While town hall was civil, Fulcher's credit is not
The VFW hall in Sandpoint was full Monday night for Russ Fulcher’s town hall, and I was impressed that a civil discussion resulted. That’s to Fulcher’s credit. His voting record is not.
He votes against good bills like the Freedom to Vote Act but proudly supports issues like the “Life at Conception Act,” he cosponsored the “Concealed Carry Reciprocity Act” that validates those permits when the guns are taken through other states and cosponsored the so-called “Hearing Protection Act” which eliminates a tax on gun “suppressors” (silencers).
The congressman could not campaign for himself in this taxpayer-funded meeting, but he recognized many in the crowd campaigning for election or reelection, including city councilors, county commissioners and a far-right Boundary County resident running for Sage Dixon’s office. Also Democrat Kathy Larson, running for Dixon’s seat and a woman recording the meeting for Fulcher’s opponent, Democrat Kaylee Peterson.
Sandpoint City Council Chair Luke Omodt brought up the lack of essential funds to run local governments due to an overabundance of federal lands that do not contribute to our tax base. Fulcher agreed, saying, “We need to examine the formula for (Payment in Lieu of Taxes) funds, which have decreased since the forests are no longer in active management.”
A cardiovascular radiologist named Thomas Fletcher spoke at length against Dr. Fauci and disputed the effectiveness of masks or vaccinations against COVID-19, and Fulcher heartily agreed.
“Dr. Fletcher used the phrase “medical freedom,” Ellen Weissman said, reminding everyone that our doctors no longer can provide medical freedom for mothers whose lives are threatened by unviable pregnancies. Weisman asked Fulcher if he could help, but he said he was unaware of the issues in Bonner County (which, are caused by his party).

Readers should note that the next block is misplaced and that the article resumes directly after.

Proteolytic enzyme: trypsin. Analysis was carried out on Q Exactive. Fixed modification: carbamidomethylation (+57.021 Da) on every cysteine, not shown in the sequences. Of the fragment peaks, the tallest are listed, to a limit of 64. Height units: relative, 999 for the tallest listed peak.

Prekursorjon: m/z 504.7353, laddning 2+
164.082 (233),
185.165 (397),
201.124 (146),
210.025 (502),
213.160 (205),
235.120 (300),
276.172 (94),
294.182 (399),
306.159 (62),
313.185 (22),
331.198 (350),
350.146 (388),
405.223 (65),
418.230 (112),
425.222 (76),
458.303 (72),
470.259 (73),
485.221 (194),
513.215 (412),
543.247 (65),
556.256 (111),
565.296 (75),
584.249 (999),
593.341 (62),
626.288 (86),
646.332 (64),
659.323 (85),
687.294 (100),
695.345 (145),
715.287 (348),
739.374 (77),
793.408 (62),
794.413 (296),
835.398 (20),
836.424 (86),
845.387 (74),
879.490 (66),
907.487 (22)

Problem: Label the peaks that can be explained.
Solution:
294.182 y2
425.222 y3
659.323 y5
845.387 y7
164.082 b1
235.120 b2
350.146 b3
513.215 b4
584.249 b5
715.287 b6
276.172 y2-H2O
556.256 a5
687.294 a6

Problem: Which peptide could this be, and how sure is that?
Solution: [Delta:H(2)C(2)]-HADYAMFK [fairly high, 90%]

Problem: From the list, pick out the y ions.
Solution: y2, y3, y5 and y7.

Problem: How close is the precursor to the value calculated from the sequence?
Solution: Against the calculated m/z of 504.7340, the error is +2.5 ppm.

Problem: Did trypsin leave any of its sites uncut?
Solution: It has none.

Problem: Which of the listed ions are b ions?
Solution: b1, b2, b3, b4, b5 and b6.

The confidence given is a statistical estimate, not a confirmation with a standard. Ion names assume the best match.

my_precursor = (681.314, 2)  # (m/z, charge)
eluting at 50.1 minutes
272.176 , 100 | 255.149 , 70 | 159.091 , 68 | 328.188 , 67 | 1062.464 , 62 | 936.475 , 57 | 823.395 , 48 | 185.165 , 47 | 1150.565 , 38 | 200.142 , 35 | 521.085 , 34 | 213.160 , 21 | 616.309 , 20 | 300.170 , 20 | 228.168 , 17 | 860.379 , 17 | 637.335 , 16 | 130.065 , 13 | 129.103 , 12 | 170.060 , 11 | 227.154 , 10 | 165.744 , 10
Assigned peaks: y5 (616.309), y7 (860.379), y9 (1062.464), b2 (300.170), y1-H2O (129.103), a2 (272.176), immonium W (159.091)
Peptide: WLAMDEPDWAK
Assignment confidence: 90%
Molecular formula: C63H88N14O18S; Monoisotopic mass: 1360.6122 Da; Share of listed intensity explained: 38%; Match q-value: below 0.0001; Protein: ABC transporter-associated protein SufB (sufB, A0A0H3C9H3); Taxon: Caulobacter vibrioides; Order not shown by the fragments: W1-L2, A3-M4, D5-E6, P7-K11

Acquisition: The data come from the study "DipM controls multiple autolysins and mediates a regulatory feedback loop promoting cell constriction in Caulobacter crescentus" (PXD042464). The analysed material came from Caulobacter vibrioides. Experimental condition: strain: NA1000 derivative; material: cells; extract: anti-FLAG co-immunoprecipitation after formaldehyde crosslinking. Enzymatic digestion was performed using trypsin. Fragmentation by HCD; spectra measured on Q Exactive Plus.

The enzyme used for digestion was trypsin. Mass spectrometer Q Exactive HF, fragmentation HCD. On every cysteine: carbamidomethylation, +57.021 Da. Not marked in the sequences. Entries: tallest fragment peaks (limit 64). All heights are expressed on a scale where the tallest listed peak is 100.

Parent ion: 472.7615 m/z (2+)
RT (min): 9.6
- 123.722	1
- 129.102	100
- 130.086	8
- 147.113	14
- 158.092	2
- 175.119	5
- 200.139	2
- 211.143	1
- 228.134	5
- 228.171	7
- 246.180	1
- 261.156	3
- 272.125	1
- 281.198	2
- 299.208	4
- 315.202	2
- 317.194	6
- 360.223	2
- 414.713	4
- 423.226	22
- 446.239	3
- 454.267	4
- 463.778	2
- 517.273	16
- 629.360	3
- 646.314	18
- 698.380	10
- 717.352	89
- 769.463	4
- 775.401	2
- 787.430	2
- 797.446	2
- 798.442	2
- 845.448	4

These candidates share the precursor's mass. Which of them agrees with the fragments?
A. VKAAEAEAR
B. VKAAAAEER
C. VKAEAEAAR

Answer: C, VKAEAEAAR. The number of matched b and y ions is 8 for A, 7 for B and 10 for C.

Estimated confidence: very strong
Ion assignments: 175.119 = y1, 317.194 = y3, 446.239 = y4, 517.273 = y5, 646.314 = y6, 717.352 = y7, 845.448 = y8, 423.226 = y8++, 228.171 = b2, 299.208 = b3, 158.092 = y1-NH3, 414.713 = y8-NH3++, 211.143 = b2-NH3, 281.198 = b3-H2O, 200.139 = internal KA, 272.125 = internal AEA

“The Supreme Court reversed Roe vs. Wade, and I’m a pro-life person,” Fulcher told her. “I don’t support abortion and think it’s rightfully in the hands of the states.” When he claimed abortions are performed even after birth, I blurted out, “You’ve been misinformed.” When he doubled down, insisting he has proof, I said, “Send me that proof.” He has my name and address.
A retired man in the audience confronted Fulcher: “You’re saying you’re on one side of the (political) divide and you’re not going to change. Your side is holding up the budget over the border. Why do you refuse to negotiate with the other side?” Fulcher answered, “The cost to you, your kids and grandkids (of illegal immigration at the southern border) is $200 billion.”
The man continued, saying Fulcher should be kicked off the ballot for attempting to overturn the election on Jan. 6, 2021. Fulcher’s reply: “I didn’t vote to certify the presidential election of 2020 because some states said they did not follow their own rules.”
When he opened up the floor for questions, I identified myself and repeated what I had told him before the meeting began. I have written him many letters since he came into office, and I appreciate that he replies but I haven’t liked the answers he gives. I understand that the congressman sees how heavily populated we are with “Christian” nationalists. But, as one of his constituents, I asked him to recognize that many of us are like me, and as a lifelong Christian, I am not represented by the bills he has supported from that group.